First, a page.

Jean Watson's Theory of Caring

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Jean Watson’s Theory of Caring
Aaron Greer RN
Nur 403
June-12-2011
Karen Benjamin RN, MSN

Jean Watson’s Theory of Caring
In this paper the subjects to explore are the background and major concepts of Jean Watson’s theory of caring. Major theory assumptions related to person, health, nursing, and environment will also be discussed as they apply to a nurse patient interaction. Examples of Watson’s carative factors used in the transpersonal relationship of this nurse patient interaction will be highlighted. Finally, personal reflections from the caring moment will be included. The reflections will highlight the things learned from the interaction by the nurse and how the caring is perceived by the patient or family members involved. Background and Major Concepts of Watson’s Theory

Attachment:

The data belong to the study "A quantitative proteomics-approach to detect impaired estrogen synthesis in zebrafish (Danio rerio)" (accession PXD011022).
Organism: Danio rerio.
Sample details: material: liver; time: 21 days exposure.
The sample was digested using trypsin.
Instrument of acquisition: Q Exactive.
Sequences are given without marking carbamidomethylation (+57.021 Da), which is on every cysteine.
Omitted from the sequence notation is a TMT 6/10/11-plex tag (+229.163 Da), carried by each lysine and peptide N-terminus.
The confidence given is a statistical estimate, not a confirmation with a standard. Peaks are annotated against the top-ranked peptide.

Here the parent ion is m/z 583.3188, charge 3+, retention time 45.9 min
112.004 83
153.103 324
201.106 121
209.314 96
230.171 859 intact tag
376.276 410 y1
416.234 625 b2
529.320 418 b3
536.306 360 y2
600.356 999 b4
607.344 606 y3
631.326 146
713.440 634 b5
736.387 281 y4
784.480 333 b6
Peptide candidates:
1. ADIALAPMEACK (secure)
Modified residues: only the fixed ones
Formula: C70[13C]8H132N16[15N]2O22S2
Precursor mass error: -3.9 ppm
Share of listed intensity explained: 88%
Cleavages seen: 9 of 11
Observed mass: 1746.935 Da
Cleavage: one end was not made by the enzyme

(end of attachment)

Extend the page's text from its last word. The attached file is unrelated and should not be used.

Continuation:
Jean Watson’s theory of human caring has been evolving over the last 30 years into what it is today. The major components of Watson’s theory are the carative factors, the transpersonal caring relationship, and the caring occasion/caring moment (Cara, 2003). According to Alligood (2010), Watson had the desire to bring meaning and focus to the emerging discipline of nursing as a distinct health profession with unique values, knowledge, practices, ethics, and mission. She thought that caring was central to nursing and focused her attention on ways to show that caring promotes growth and good health and can be used by all health care professionals. Watson sought to find a common meaning for the discipline of nursing that applied to all work settings (Sitzman, 2007). Early in her work Jean Watson noted 10 carative factors that can be identified and serve as a guide to practicing nursing and these eventually evolved into the 10 clinical caring caritas processes. The caring caritas processes are as follows: 1) Practice of loving kindness and equanimity within context of caring consciousness. 2) Being authentically present, and enabling and sustaining the deep belief system and subjective life world of self and the one-being-cared-for. 3) Cultivation of one’s own spiritual practices and transpersonal self, going beyond ego self, opening to others with sensitivity and compassion. 4) Developing and sustaining a helping trusting, authentic caring relationship. 5) Being present to, and supportive of, the expression of positive and negative feelings as a connection with deeper spirit of self and the one-being-cared-for. 6) Creative use of self and all ways of knowing as part of the caring process; to engage in artistry of caring-healing practices. 7) Engaging in genuine teaching-learning experience that attends to unity of being and meaning, attempting to stay within others’ frames of reference. 8) Creating healing environment at all levels (physical as well as non-physical), subtle environment of energy and consciousness, whereby wholeness, beauty, comfort, dignity, and peace are potentiated. 9) Assisting with basic needs, with an intentional caring consciousness, administering “human care essentials,” which potentiate alignment of mindbodyspirit, wholeness, and unity of being in all aspects of care; tending to both the embodied spirit and evolving spiritual emergence. 10) Opening and attending to spiritual mysterious and existential dimensions of one’s own life-death; soul care for self and the one-being-cared-for (Cara, 2003). Watson also focuses on the transpersonal caring relationship and the connections that exist in this relationship. In transpersonal caring the nurse consciously focuses on self and other within interpersonal exchanges in the present moment, while going beyond the moment and opening to new possibilities and values the existence of the others inner and outer perspectives (Sitzman, 2007). It is important to point out that the caring occasion/caring moment Watson describes can occur in any setting in which a patient and health care professional interact. According to Rafael (2000), Watson stresses the importance of the lived...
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